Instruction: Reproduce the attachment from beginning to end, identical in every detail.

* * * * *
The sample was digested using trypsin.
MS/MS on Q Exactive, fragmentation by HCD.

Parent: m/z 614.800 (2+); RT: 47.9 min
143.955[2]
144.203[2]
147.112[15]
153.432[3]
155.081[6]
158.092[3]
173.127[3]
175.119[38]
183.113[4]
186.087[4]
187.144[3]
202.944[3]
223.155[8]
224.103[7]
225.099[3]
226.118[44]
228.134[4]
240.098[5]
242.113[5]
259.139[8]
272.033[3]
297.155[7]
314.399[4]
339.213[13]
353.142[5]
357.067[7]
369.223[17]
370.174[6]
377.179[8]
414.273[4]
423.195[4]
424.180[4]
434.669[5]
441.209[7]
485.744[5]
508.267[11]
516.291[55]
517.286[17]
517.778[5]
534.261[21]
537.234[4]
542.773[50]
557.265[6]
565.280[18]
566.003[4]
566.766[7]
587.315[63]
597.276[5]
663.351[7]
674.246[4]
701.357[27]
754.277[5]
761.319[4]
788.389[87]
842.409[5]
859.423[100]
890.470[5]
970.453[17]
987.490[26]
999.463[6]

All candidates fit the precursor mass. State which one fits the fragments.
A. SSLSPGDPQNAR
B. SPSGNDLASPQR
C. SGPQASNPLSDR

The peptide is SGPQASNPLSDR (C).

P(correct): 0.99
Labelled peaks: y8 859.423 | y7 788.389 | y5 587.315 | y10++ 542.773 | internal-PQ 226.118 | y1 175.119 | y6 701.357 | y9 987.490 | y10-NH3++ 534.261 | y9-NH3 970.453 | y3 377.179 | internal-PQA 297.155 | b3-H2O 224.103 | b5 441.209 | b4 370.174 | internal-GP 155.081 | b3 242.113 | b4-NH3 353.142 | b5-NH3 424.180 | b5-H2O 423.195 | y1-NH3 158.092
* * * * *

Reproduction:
The sample was digested using trypsin.
MS/MS on Q Exactive, fragmentation by HCD.

Parent: m/z 614.800 (2+); RT: 47.9 min
143.955[2]
144.203[2]
147.112[15]
153.432[3]
155.081[6]
158.092[3]
173.127[3]
175.119[38]
183.113[4]
186.087[4]
187.144[3]
202.944[3]
223.155[8]
224.103[7]
225.099[3]
226.118[44]
228.134[4]
240.098[5]
242.113[5]
259.139[8]
272.033[3]
297.155[7]
314.399[4]
339.213[13]
353.142[5]
357.067[7]
369.223[17]
370.174[6]
377.179[8]
414.273[4]
423.195[4]
424.180[4]
434.669[5]
441.209[7]
485.744[5]
508.267[11]
516.291[55]
517.286[17]
517.778[5]
534.261[21]
537.234[4]
542.773[50]
557.265[6]
565.280[18]
566.003[4]
566.766[7]
587.315[63]
597.276[5]
663.351[7]
674.246[4]
701.357[27]
754.277[5]
761.319[4]
788.389[87]
842.409[5]
859.423[100]
890.470[5]
970.453[17]
987.490[26]
999.463[6]

All candidates fit the precursor mass. State which one fits the fragments.
A. SSLSPGDPQNAR
B. SPSGNDLASPQR
C. SGPQASNPLSDR

The peptide is SGPQASNPLSDR (C).

P(correct): 0.99
Labelled peaks: y8 859.423 | y7 788.389 | y5 587.315 | y10++ 542.773 | internal-PQ 226.118 | y1 175.119 | y6 701.357 | y9 987.490 | y10-NH3++ 534.261 | y9-NH3 970.453 | y3 377.179 | internal-PQA 297.155 | b3-H2O 224.103 | b5 441.209 | b4 370.174 | internal-GP 155.081 | b3 242.113 | b4-NH3 353.142 | b5-NH3 424.180 | b5-H2O 423.195 | y1-NH3 158.092